mental health

Finding Our True North

Anybody who's succeeded in the sport of orienteering, or pursuits like flying, sailing and other activities which involve navigating skills, will know the importance of maintaining a watchful eye on True North. Just to get technical for a second, True North (also called geodetic north) is the direction along our Earth's surface towards the geographic North Pole or True North Pole. Because it differs from Magnetic North, which is the direction a compass points toward the Magnetic North Pole, the navigator has to plot his or her course in order to make the necessary adjustments for that difference.

In running a small business, we must keep a keen eye on our True North. This means, figuratively speaking of course, we are standing up there on the bridge with the ocean all around us, having to constantly navigate the changes, conditions and environmental factors that impact on our plans and budgets etc. Of course, it's all a test of our leadership role and, as such, worthy of occasionally taking time out to ask ourselves a few pertinent questions, such as:

  • What's keeping us awake at night?

  • How do we want to be remembered (sorry if that sounds a bit morbid!)?

  • Who inspires us?

  • What is the one word that describes us?

'C'mon!', we hear you say. 'Isn't this all a bunch of airy fairy stuff that is so far removed from the nuts and bolts of my business. Wouldn't we all be better off if it's left in the domain one of those highly paid psychologists?'

Not so! These are just some examples of the kind of questions posed by Harvard Professor, Bill George, who emphasises the importance of finding True North in many of his postings and books. Have a peruse of his full list of questions in the link, noting that most are of a personal nature and a timely reminder of the synergy between our business world and private life. ............And perhaps a reinforcement that, since starting at 8 years or so ago, BLA's catchcry remains, Business is Personal and a key consideration when seeking our True North.

Ted Beecher
BLA Director

It Takes A Community To Run A Small Business

They used to sing it at Funerals before they realised the value of COMMUNITY!

Not so long ago, in celebrating the life of 'so-and-so', and especially when the deceased was once a sharp shooter in the business world, their funeral service would often end with the famous Frank Sinatra recording of, 'I did it my way'.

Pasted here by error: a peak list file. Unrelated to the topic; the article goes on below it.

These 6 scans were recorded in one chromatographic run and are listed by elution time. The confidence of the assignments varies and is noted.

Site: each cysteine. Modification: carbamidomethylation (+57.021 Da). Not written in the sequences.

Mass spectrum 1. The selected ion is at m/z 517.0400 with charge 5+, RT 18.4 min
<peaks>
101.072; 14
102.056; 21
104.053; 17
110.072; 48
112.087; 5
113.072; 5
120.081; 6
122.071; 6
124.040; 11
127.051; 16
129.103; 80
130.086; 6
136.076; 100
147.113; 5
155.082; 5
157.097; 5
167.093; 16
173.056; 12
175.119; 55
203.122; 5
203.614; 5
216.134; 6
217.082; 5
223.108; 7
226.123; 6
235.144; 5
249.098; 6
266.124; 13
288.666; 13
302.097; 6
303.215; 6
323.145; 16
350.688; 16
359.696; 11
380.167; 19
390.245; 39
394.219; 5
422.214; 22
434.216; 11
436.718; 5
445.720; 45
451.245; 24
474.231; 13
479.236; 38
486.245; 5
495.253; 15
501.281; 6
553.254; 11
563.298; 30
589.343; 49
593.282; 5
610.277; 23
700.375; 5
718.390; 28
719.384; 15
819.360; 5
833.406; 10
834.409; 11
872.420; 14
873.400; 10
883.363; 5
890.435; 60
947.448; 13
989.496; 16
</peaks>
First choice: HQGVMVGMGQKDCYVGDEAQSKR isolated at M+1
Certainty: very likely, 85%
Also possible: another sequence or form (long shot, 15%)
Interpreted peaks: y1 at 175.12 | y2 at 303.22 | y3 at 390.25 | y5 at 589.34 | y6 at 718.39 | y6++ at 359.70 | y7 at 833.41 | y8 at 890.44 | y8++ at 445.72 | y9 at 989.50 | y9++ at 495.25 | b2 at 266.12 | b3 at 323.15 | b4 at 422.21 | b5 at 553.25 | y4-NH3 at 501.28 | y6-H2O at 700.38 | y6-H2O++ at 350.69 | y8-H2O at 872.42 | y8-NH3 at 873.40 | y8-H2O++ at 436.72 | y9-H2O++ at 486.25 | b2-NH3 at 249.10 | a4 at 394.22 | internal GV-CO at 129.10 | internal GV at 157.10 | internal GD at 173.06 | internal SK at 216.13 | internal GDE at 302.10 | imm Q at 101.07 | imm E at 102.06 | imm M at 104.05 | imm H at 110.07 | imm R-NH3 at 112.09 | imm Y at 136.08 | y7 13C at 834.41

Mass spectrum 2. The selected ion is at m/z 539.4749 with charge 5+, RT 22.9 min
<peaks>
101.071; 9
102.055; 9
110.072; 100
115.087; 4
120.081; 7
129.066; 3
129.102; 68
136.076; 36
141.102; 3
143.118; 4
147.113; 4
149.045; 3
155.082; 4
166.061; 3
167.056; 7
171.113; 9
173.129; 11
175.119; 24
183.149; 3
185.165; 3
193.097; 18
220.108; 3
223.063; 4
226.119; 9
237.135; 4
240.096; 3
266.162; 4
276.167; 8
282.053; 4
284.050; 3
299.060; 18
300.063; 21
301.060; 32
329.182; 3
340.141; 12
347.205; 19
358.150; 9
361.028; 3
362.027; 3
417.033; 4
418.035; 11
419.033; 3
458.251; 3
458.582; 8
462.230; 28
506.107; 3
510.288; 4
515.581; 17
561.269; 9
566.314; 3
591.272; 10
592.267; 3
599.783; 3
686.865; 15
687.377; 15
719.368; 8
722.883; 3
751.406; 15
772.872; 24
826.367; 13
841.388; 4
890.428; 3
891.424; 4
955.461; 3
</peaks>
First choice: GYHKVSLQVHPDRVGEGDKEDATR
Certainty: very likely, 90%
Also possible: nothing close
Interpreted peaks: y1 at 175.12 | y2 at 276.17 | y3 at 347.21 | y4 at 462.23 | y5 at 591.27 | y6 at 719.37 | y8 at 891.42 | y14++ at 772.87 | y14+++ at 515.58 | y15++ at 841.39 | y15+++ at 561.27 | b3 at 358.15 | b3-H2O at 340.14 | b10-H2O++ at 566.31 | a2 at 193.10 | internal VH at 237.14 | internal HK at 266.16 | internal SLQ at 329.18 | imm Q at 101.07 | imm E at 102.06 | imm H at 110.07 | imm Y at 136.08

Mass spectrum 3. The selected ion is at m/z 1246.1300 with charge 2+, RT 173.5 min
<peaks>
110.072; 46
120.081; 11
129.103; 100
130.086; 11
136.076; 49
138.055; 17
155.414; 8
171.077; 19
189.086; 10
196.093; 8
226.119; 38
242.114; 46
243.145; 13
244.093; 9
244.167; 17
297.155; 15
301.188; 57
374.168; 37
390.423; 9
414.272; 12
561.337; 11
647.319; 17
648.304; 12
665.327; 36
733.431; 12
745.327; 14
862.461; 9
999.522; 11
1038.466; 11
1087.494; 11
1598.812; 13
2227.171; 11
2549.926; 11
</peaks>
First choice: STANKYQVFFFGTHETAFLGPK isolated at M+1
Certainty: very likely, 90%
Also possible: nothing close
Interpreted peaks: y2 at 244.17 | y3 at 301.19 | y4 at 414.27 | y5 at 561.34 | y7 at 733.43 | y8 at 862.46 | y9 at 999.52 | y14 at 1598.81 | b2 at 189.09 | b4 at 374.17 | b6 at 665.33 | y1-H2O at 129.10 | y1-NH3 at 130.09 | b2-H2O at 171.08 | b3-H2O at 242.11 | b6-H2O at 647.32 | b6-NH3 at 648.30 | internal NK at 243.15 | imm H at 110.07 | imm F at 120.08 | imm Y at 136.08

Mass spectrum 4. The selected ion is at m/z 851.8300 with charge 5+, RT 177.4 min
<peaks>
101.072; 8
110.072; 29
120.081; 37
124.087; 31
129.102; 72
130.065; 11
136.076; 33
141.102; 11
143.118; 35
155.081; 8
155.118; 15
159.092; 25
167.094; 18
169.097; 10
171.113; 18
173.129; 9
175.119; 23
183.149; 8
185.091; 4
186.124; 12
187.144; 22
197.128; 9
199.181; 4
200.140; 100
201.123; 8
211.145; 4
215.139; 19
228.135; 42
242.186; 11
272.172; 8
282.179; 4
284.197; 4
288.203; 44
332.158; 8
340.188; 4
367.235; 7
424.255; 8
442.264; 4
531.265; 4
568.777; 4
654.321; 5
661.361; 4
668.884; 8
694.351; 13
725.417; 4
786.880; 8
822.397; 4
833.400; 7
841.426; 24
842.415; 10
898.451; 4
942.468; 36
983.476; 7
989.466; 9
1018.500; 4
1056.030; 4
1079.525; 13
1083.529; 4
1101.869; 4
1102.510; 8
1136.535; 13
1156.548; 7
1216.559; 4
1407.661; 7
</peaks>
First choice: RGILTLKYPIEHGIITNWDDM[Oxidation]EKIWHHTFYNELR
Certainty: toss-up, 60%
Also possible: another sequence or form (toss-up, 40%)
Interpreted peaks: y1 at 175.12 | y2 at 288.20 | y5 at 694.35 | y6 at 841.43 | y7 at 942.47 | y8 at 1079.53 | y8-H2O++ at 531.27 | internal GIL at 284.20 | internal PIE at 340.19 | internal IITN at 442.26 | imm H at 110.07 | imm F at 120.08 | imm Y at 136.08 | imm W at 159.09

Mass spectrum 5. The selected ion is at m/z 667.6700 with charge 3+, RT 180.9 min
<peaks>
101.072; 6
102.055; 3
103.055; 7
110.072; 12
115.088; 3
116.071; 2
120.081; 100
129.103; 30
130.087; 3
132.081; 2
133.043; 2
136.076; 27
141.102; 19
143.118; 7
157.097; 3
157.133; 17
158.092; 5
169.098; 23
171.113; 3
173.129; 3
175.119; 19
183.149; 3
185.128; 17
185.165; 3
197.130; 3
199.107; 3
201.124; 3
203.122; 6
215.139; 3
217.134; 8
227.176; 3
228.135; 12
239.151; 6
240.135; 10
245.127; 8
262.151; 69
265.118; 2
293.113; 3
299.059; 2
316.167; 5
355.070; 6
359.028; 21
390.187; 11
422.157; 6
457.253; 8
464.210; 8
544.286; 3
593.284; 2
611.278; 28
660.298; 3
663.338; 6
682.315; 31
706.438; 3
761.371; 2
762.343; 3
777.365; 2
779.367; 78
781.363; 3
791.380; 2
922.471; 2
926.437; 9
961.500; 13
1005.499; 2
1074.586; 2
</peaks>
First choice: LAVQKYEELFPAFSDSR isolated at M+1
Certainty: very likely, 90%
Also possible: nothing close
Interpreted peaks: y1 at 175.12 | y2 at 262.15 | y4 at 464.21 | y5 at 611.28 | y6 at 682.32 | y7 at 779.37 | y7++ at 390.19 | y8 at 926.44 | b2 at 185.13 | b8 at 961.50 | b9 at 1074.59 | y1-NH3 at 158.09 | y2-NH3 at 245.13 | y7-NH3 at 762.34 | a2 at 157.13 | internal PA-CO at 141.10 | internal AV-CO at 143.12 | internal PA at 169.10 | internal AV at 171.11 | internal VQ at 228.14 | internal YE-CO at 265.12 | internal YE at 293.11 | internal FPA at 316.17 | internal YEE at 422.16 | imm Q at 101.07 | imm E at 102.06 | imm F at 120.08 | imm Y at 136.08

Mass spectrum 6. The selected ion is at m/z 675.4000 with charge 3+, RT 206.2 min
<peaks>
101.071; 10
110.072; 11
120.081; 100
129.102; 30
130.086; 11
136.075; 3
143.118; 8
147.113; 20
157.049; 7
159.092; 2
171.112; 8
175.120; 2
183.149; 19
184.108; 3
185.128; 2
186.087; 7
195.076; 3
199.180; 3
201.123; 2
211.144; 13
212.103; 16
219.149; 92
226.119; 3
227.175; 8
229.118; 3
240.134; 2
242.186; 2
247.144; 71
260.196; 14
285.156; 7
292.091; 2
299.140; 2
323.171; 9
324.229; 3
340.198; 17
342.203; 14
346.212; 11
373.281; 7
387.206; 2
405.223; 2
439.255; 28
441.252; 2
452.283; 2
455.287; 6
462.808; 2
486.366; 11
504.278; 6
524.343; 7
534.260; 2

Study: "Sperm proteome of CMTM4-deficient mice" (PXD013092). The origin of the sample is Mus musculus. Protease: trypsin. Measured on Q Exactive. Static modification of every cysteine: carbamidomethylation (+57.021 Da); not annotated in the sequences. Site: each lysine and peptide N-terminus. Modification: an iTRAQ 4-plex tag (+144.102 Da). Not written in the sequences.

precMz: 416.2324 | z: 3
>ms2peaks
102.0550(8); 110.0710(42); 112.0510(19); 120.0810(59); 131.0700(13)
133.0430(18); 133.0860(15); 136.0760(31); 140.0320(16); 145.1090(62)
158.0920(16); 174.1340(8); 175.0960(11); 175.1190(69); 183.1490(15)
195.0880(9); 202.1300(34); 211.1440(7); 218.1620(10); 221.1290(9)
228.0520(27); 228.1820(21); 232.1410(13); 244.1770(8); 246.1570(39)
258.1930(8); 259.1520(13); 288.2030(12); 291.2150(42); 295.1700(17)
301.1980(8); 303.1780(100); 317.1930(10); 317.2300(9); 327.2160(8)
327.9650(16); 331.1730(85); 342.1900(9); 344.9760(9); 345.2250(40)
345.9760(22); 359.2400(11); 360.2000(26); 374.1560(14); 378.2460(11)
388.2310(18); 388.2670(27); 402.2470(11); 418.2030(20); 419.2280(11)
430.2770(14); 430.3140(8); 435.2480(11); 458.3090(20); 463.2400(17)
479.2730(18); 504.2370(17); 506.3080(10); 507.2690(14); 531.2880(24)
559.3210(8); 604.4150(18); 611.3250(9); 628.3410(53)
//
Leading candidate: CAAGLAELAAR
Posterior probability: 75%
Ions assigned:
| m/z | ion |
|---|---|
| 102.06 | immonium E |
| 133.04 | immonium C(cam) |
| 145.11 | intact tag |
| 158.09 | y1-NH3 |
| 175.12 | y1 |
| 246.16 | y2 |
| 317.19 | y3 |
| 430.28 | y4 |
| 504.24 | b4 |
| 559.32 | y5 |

Invariably there would be at least one of the mourners quietly cringing in the pew thinking, 'His way (or hers, of course)? ' 'What about the time I got him out of that hopeless mess-up with the books? Without my team's intervention, we would've soon had the liquidators knocking at the door?' Then there'd be others recalling and mumbling to themselves about all those situations where the 'My Way' factor was completely trumped by the time, effort and specialist knowledge of others.

Now let's be fair. Resilience, fortitude, tenacity, leadership and all those other 'power-words' may well be part of the DNA being eulogised on behalf of the subject in the coffin. And so they should.

But...Remember the old African proverb, ' It takes a village to raise a child '. This means that it takes an entire community of different people interacting with children in order for a child to experience and grow in a safe environment. How easy it is to apply this to the small-business world. Think about it, 'An entire Community interacting'. Not a bad legacy to take with you if you were the driver behind it (and the mourners smiling at your photograph on the crematorium wall instead of glaring at it indignantly!)

Moving away from all this morbidity, let's take a look at the value of integrating into our business life the topic of community engagement as articulated in the link.

You may well be saying this Forbes HR Council article is all very well but I'm not there yet. Alternatively you may be struggling to get things started or have hit a rough patch. Come and talk to us and let's explore the ways and opportunities that may be available to you.

More to the point, let's go far beyond the undertaker's reach with another song, courtesy, Lennon and McCartney, 'I'll get by with a little Help from My Friends !!!!!'

Relaxation Techniques

When a stress-generating event occurs, such as a lull in profitability, an order that's gone astray, or the resignation of your top performer etc. etc., we all know about the burgeoning anxiety that can cut across our business day. Then someone says, 'Just relax'!

Well, hello? ..........................